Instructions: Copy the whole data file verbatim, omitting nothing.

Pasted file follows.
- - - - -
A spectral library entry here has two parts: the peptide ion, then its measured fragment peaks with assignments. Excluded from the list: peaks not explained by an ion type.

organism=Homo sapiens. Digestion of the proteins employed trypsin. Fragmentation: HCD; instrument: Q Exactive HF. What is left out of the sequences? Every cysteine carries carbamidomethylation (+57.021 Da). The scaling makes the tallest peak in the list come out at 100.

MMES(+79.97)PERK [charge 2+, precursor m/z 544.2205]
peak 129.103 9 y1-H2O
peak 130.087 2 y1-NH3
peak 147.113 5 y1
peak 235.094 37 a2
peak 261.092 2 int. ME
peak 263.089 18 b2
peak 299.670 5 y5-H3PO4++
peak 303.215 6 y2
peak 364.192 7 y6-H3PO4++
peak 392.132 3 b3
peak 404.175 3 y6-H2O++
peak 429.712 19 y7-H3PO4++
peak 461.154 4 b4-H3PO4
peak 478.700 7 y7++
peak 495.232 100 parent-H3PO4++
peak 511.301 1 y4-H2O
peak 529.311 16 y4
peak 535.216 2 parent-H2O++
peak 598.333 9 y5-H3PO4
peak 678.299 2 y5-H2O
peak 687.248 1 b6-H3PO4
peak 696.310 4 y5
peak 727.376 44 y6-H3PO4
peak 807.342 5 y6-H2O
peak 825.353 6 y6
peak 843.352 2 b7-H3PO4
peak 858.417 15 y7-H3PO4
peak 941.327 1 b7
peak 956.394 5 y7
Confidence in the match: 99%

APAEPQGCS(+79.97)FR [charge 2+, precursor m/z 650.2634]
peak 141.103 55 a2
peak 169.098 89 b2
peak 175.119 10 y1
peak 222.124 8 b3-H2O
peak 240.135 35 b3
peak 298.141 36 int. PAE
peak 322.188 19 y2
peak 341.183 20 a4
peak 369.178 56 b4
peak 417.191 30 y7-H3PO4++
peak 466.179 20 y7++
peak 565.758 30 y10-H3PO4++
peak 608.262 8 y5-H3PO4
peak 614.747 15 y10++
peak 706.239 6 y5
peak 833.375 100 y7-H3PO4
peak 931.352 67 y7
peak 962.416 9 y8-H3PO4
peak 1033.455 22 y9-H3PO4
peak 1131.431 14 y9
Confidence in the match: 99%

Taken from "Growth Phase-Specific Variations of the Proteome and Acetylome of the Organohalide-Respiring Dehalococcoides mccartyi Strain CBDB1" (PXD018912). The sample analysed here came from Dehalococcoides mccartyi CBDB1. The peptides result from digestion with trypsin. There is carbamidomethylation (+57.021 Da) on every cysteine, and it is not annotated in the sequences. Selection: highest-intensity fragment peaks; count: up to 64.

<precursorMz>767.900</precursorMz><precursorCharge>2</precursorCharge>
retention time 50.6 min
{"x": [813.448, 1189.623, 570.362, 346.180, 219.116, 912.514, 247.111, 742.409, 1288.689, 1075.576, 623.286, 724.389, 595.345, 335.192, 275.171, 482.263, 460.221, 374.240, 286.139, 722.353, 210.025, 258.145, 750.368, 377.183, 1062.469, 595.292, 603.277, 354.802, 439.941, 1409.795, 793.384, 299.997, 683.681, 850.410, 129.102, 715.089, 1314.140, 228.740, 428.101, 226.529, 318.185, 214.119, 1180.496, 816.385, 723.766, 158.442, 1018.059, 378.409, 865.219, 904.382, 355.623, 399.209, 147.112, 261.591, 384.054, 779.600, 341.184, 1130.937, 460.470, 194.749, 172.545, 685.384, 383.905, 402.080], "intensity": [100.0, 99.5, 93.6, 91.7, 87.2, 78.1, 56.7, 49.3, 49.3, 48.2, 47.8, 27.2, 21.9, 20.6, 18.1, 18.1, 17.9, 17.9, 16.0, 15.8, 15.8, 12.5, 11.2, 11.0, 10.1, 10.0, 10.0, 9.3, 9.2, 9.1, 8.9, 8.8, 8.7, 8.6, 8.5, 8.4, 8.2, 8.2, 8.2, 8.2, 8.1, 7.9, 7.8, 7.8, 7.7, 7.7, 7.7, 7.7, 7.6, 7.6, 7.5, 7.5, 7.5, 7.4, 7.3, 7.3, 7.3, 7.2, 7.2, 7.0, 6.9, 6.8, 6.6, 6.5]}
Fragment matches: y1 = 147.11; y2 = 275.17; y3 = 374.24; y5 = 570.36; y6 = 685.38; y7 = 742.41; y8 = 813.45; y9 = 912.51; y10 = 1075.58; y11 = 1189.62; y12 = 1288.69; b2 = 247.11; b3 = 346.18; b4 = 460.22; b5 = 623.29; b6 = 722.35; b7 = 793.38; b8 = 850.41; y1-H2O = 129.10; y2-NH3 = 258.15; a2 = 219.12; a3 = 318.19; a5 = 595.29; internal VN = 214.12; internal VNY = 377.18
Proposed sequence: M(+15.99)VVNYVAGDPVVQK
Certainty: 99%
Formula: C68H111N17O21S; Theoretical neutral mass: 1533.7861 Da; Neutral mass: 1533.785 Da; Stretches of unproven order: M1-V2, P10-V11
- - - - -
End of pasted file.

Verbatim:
A spectral library entry here has two parts: the peptide ion, then its measured fragment peaks with assignments. Excluded from the list: peaks not explained by an ion type.

organism=Homo sapiens. Digestion of the proteins employed trypsin. Fragmentation: HCD; instrument: Q Exactive HF. What is left out of the sequences? Every cysteine carries carbamidomethylation (+57.021 Da). The scaling makes the tallest peak in the list come out at 100.

MMES(+79.97)PERK [charge 2+, precursor m/z 544.2205]
peak 129.103 9 y1-H2O
peak 130.087 2 y1-NH3
peak 147.113 5 y1
peak 235.094 37 a2
peak 261.092 2 int. ME
peak 263.089 18 b2
peak 299.670 5 y5-H3PO4++
peak 303.215 6 y2
peak 364.192 7 y6-H3PO4++
peak 392.132 3 b3
peak 404.175 3 y6-H2O++
peak 429.712 19 y7-H3PO4++
peak 461.154 4 b4-H3PO4
peak 478.700 7 y7++
peak 495.232 100 parent-H3PO4++
peak 511.301 1 y4-H2O
peak 529.311 16 y4
peak 535.216 2 parent-H2O++
peak 598.333 9 y5-H3PO4
peak 678.299 2 y5-H2O
peak 687.248 1 b6-H3PO4
peak 696.310 4 y5
peak 727.376 44 y6-H3PO4
peak 807.342 5 y6-H2O
peak 825.353 6 y6
peak 843.352 2 b7-H3PO4
peak 858.417 15 y7-H3PO4
peak 941.327 1 b7
peak 956.394 5 y7
Confidence in the match: 99%

APAEPQGCS(+79.97)FR [charge 2+, precursor m/z 650.2634]
peak 141.103 55 a2
peak 169.098 89 b2
peak 175.119 10 y1
peak 222.124 8 b3-H2O
peak 240.135 35 b3
peak 298.141 36 int. PAE
peak 322.188 19 y2
peak 341.183 20 a4
peak 369.178 56 b4
peak 417.191 30 y7-H3PO4++
peak 466.179 20 y7++
peak 565.758 30 y10-H3PO4++
peak 608.262 8 y5-H3PO4
peak 614.747 15 y10++
peak 706.239 6 y5
peak 833.375 100 y7-H3PO4
peak 931.352 67 y7
peak 962.416 9 y8-H3PO4
peak 1033.455 22 y9-H3PO4
peak 1131.431 14 y9
Confidence in the match: 99%

Taken from "Growth Phase-Specific Variations of the Proteome and Acetylome of the Organohalide-Respiring Dehalococcoides mccartyi Strain CBDB1" (PXD018912). The sample analysed here came from Dehalococcoides mccartyi CBDB1. The peptides result from digestion with trypsin. There is carbamidomethylation (+57.021 Da) on every cysteine, and it is not annotated in the sequences. Selection: highest-intensity fragment peaks; count: up to 64.

<precursorMz>767.900</precursorMz><precursorCharge>2</precursorCharge>
retention time 50.6 min
{"x": [813.448, 1189.623, 570.362, 346.180, 219.116, 912.514, 247.111, 742.409, 1288.689, 1075.576, 623.286, 724.389, 595.345, 335.192, 275.171, 482.263, 460.221, 374.240, 286.139, 722.353, 210.025, 258.145, 750.368, 377.183, 1062.469, 595.292, 603.277, 354.802, 439.941, 1409.795, 793.384, 299.997, 683.681, 850.410, 129.102, 715.089, 1314.140, 228.740, 428.101, 226.529, 318.185, 214.119, 1180.496, 816.385, 723.766, 158.442, 1018.059, 378.409, 865.219, 904.382, 355.623, 399.209, 147.112, 261.591, 384.054, 779.600, 341.184, 1130.937, 460.470, 194.749, 172.545, 685.384, 383.905, 402.080], "intensity": [100.0, 99.5, 93.6, 91.7, 87.2, 78.1, 56.7, 49.3, 49.3, 48.2, 47.8, 27.2, 21.9, 20.6, 18.1, 18.1, 17.9, 17.9, 16.0, 15.8, 15.8, 12.5, 11.2, 11.0, 10.1, 10.0, 10.0, 9.3, 9.2, 9.1, 8.9, 8.8, 8.7, 8.6, 8.5, 8.4, 8.2, 8.2, 8.2, 8.2, 8.1, 7.9, 7.8, 7.8, 7.7, 7.7, 7.7, 7.7, 7.6, 7.6, 7.5, 7.5, 7.5, 7.4, 7.3, 7.3, 7.3, 7.2, 7.2, 7.0, 6.9, 6.8, 6.6, 6.5]}
Fragment matches: y1 = 147.11; y2 = 275.17; y3 = 374.24; y5 = 570.36; y6 = 685.38; y7 = 742.41; y8 = 813.45; y9 = 912.51; y10 = 1075.58; y11 = 1189.62; y12 = 1288.69; b2 = 247.11; b3 = 346.18; b4 = 460.22; b5 = 623.29; b6 = 722.35; b7 = 793.38; b8 = 850.41; y1-H2O = 129.10; y2-NH3 = 258.15; a2 = 219.12; a3 = 318.19; a5 = 595.29; internal VN = 214.12; internal VNY = 377.18
Proposed sequence: M(+15.99)VVNYVAGDPVVQK
Certainty: 99%
Formula: C68H111N17O21S; Theoretical neutral mass: 1533.7861 Da; Neutral mass: 1533.785 Da; Stretches of unproven order: M1-V2, P10-V11